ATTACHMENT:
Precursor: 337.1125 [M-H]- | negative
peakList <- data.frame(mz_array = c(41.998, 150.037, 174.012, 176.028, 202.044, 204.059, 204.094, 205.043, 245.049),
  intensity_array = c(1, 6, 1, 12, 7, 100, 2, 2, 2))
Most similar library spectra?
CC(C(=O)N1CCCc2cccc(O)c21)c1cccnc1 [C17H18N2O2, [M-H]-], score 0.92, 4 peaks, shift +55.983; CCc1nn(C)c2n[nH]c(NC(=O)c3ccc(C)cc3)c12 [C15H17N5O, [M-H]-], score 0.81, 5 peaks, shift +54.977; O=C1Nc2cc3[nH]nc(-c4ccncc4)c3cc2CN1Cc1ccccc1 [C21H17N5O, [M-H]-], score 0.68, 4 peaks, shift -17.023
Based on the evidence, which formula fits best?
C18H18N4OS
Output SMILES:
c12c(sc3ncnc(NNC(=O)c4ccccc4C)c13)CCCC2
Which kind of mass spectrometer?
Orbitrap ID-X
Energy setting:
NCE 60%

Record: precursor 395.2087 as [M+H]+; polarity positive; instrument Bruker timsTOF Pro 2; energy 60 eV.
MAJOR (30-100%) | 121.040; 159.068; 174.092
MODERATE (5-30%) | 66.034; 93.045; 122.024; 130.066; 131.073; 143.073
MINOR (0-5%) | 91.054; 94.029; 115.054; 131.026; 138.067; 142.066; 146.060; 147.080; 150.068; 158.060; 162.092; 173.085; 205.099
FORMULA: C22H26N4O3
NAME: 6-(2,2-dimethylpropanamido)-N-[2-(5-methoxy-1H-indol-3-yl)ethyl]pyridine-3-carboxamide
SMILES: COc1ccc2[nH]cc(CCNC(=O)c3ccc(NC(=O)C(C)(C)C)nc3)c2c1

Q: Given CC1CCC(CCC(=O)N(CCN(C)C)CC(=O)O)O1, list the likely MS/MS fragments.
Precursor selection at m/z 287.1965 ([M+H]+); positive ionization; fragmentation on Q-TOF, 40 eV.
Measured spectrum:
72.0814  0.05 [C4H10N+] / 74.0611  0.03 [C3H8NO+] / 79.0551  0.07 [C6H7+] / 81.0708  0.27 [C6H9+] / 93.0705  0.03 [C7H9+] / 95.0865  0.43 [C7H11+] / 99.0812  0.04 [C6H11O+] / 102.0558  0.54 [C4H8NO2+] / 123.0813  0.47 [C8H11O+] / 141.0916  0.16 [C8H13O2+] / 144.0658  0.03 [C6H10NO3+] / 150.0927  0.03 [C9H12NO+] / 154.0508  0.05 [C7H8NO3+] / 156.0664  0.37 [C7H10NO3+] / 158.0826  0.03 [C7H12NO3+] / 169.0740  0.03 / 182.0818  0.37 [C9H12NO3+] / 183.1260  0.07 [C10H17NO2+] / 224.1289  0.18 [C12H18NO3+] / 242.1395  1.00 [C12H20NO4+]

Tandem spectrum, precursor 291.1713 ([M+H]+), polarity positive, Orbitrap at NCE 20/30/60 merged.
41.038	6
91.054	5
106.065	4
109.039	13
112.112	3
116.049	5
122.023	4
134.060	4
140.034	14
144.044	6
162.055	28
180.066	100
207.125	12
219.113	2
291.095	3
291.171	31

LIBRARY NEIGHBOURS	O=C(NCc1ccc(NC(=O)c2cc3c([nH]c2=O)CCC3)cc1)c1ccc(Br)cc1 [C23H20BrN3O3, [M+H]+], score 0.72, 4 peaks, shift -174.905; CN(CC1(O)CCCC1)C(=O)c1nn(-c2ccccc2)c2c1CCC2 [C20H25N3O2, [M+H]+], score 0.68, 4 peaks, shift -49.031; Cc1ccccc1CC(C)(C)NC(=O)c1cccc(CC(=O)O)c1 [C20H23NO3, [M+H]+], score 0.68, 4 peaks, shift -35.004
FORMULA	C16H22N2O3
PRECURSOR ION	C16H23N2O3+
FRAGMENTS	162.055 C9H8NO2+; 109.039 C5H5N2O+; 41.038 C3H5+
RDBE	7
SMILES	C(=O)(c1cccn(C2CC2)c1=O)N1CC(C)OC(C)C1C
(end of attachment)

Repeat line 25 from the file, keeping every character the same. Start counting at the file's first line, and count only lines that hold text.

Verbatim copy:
Tandem spectrum, precursor 291.1713 ([M+H]+), polarity positive, Orbitrap at NCE 20/30/60 merged.